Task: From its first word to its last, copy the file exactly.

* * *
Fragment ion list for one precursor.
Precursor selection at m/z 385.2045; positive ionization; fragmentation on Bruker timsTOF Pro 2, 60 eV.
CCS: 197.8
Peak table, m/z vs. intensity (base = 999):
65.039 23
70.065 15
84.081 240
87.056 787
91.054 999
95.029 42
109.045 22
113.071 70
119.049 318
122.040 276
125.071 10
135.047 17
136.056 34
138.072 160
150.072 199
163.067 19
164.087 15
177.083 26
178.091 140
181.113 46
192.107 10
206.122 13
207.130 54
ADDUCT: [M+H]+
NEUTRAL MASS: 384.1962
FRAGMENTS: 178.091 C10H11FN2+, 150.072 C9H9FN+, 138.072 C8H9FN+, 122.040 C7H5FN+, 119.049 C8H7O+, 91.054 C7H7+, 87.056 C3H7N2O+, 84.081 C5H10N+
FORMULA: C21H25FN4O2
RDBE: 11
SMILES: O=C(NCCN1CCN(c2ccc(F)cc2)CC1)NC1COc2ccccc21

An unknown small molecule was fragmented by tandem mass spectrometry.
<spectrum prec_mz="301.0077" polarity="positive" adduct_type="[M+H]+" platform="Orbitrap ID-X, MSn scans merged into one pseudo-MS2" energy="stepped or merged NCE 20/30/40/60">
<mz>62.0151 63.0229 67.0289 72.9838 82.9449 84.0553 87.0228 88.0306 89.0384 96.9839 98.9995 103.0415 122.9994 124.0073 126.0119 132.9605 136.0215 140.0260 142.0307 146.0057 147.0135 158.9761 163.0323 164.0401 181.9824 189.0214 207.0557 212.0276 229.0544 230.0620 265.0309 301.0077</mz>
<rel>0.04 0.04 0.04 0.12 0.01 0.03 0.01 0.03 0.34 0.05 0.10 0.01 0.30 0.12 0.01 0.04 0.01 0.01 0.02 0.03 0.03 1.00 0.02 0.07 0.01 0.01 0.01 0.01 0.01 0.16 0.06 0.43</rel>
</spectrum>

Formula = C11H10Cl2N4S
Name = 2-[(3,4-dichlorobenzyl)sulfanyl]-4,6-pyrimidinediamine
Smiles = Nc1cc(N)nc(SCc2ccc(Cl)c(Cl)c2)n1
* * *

Fragment ion list for one precursor.
Precursor selection at m/z 385.2045; positive ionization; fragmentation on Bruker timsTOF Pro 2, 60 eV.
CCS: 197.8
Peak table, m/z vs. intensity (base = 999):
65.039 23
70.065 15
84.081 240
87.056 787
91.054 999
95.029 42
109.045 22
113.071 70
119.049 318
122.040 276
125.071 10
135.047 17
136.056 34
138.072 160
150.072 199
163.067 19
164.087 15
177.083 26
178.091 140
181.113 46
192.107 10
206.122 13
207.130 54
ADDUCT: [M+H]+
NEUTRAL MASS: 384.1962
FRAGMENTS: 178.091 C10H11FN2+, 150.072 C9H9FN+, 138.072 C8H9FN+, 122.040 C7H5FN+, 119.049 C8H7O+, 91.054 C7H7+, 87.056 C3H7N2O+, 84.081 C5H10N+
FORMULA: C21H25FN4O2
RDBE: 11
SMILES: O=C(NCCN1CCN(c2ccc(F)cc2)CC1)NC1COc2ccccc21

An unknown small molecule was fragmented by tandem mass spectrometry.
<spectrum prec_mz="301.0077" polarity="positive" adduct_type="[M+H]+" platform="Orbitrap ID-X, MSn scans merged into one pseudo-MS2" energy="stepped or merged NCE 20/30/40/60">
<mz>62.0151 63.0229 67.0289 72.9838 82.9449 84.0553 87.0228 88.0306 89.0384 96.9839 98.9995 103.0415 122.9994 124.0073 126.0119 132.9605 136.0215 140.0260 142.0307 146.0057 147.0135 158.9761 163.0323 164.0401 181.9824 189.0214 207.0557 212.0276 229.0544 230.0620 265.0309 301.0077</mz>
<rel>0.04 0.04 0.04 0.12 0.01 0.03 0.01 0.03 0.34 0.05 0.10 0.01 0.30 0.12 0.01 0.04 0.01 0.01 0.02 0.03 0.03 1.00 0.02 0.07 0.01 0.01 0.01 0.01 0.01 0.16 0.06 0.43</rel>
</spectrum>

Formula = C11H10Cl2N4S
Name = 2-[(3,4-dichlorobenzyl)sulfanyl]-4,6-pyrimidinediamine
Smiles = Nc1cc(N)nc(SCc2ccc(Cl)c(Cl)c2)n1